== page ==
Example: Beauty and Nails.

There are some exceptions, for example, its vs it’s. The possessive its has no apostrophe. The apostrophe is only used in the contraction for it is.

Example: Its problem is that it’s confusing.

Writing Tip Tuesday: Effect vs Affect

Affect and effect are two words that get mixed up a lot.

First, let’s define the two words from

Affect is usually a verb, meaning:

  • To act on; produce an effect or change in: Cold weather affected the crops.

  • To impress the mind or move the feelings of: The music affected him deeply.

  • To attack or infect, as a disease: Rheumatic fever can affect the heart.

Effect is usually a noun, meaning:

  • Something that is produced by an agency or cause; result; consequence: Exposure to the sun had the effect of toughening his skin.

  • The power to produce results; efficacy; force; validity; influence: His protest had no effect.

  • A scientific law, hypothesis, or phenomenon: the photovoltaic effect.

  • Advantage; avail: used her words to great effect in influencing the jury.

  • The condition of being in full force or execution: a new regulation that goes into effect tomorrow.

  • Something that produces a specific impression or supports a general design or intention: The lighting effects emphasized the harsh atmosphere of the drama.

  • A particular impression: large windows that gave an effect of spaciousness.

  • Production of a desired impression: spent lavishly on dinner just for effect.

Even with the definitions, sometimes it’s hard to pick. Here are a few rules:

1. Use “affect” as a verb when you’re talking about influence.

  • Eating too many bon bons can affect your weight.
  • Running into a werewolf was really affecting her mood.

2. Use the “effect” if you’re talking about results or to describe something that was caused or brought about.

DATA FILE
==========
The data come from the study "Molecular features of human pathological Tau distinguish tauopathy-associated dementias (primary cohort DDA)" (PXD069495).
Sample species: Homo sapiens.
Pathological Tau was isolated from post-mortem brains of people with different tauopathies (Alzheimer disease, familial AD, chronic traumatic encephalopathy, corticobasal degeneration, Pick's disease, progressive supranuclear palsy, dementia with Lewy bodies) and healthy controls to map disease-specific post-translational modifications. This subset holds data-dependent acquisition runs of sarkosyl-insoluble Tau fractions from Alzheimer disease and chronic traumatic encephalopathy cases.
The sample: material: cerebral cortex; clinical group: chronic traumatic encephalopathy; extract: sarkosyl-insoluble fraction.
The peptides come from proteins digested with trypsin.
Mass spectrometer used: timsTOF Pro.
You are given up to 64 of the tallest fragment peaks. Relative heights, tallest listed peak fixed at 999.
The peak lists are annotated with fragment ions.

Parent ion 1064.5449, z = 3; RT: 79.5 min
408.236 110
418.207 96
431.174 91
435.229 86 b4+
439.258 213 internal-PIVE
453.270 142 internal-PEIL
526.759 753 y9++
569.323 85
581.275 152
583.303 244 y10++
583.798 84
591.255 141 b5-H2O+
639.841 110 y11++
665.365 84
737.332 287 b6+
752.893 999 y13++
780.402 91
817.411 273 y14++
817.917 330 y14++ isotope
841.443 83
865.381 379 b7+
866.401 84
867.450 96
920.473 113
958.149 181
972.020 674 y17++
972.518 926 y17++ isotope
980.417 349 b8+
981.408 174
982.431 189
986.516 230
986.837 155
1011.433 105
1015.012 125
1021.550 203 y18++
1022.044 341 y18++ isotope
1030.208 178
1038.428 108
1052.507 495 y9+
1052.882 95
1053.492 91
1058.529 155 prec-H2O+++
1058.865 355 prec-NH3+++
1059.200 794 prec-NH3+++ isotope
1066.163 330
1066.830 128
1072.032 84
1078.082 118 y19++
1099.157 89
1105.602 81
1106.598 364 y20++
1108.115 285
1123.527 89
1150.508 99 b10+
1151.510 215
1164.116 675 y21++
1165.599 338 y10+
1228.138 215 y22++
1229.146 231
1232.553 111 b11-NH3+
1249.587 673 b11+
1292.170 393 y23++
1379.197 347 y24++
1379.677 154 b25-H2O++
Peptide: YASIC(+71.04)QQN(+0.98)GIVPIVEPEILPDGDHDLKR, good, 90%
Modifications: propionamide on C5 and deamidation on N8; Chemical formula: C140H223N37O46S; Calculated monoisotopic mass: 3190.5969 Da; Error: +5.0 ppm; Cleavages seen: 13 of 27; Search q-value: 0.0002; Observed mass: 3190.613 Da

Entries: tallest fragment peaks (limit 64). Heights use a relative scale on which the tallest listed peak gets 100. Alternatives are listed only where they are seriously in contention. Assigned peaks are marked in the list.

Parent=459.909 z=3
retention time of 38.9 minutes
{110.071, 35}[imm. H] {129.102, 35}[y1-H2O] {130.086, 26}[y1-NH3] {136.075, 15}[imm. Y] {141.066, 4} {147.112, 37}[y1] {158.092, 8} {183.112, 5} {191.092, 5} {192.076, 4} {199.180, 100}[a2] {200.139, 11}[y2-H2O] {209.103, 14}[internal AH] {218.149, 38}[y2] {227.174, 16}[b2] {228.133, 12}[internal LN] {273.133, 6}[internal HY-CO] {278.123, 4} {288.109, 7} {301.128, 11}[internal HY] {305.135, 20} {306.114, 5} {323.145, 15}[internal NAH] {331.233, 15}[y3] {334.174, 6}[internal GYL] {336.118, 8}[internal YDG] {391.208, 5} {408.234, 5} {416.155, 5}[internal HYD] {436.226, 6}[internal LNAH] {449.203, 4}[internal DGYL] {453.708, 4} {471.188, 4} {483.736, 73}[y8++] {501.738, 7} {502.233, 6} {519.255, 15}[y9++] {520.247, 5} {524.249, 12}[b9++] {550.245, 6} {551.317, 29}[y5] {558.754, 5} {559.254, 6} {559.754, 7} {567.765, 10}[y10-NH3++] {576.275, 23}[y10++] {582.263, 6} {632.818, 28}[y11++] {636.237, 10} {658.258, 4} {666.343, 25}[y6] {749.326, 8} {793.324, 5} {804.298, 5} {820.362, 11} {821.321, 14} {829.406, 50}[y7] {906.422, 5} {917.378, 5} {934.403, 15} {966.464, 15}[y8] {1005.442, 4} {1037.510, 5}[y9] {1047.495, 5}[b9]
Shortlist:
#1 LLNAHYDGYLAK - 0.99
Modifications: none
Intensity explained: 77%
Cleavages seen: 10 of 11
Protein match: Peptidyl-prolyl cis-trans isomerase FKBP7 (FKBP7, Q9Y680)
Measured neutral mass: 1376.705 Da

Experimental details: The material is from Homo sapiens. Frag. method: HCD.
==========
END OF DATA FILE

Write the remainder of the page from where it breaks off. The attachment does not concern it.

• The effect of eating an entire pound of bon bons was immediate and uncomfortable.
  • I cannot effect change in my life without a huge bundle of cash.

3. Use “effect” whenever it is preceded by any of these words: a/an, and, any, into, no, the, take(n) (with or without an adverb).

  • Meeting a unicorn always had a calming effect on her.
  • The magic wand had an effect on the frog.
  • It’s all about cause and effect.
  • The werewolf had no effect on her mood at all.
  • The effect of the vampire bite was instantaneous.

Here is a quiz. See if you can get them all right.

Writing Tip Tuesday: Different From

You’ve been picking up on some common errors I’m seeing a lot of lately and handling them well. How about clarifying “different from” and “different than” sometime.

I lot of people use them interchangeably and see no problem with it. I’m a nit-picker.

“Different from” is almost always the correct one because it is used for simple comparisons between two things—and that’s a more common sentence structure.

Example: My book premise is different from the one that made the bestseller list.
(Comparing my book with another book.)

Example: My grammar preferences are different from a second grader’s.
(Comparing my grammar prefs with someone else’s.)

“Different than” is only acceptable when followed by a full clause.

Example: The publishing industry is different than it was twenty years ago.
(You would never say “…different from it was…” although you could say “…different from the way that it was…” but that’s cumbersome.)

Clear as mud?

Writing Tip Tuesday: It’s "Could Have"!

I was reading a partial the other day and the author used this sentence:

It could of been different.

Uhhnnn. (That’s the sound of the incorrect buzzer going off.)

“Could of” is wrong, wrong, wrong. As is, “would of” and “should of.”

My guess is this mistake originated from the contractions “could’ve/would’ve/should’ve” which sound like “could of/would of/should of” when spoken aloud.

  • Correct: It could have been different.
  • Correct: I would have eaten the pie but I was too full.
  • Correct: You should have gone to the movie with us.

Writing Tip Tuesday: Semi-Colons

I have a question for your blog. If this has been answered before, then just ignore it. If not:

How do you feel about the use of semi-colons in fiction, and how and when do you think they should be used?

Personally, I love semi-colons. They are so cute! (I could have sworn I’d talked about them before but couldn’t find it using the Search feature…)

I hate reading about semi-colons (and other grammatical stuff) because it’s so darn boring! And confusing. (Unless you’re a word nerd.) So I’ll try to make this easy.

The most general and widely applicable rule for semi-colons is: Use a semi-colon when you need a pause that’s stronger than a comma, but not as strong as a period.

The second rule for semi-colons is: Don’t use so many that they distract the reader with their cuteness.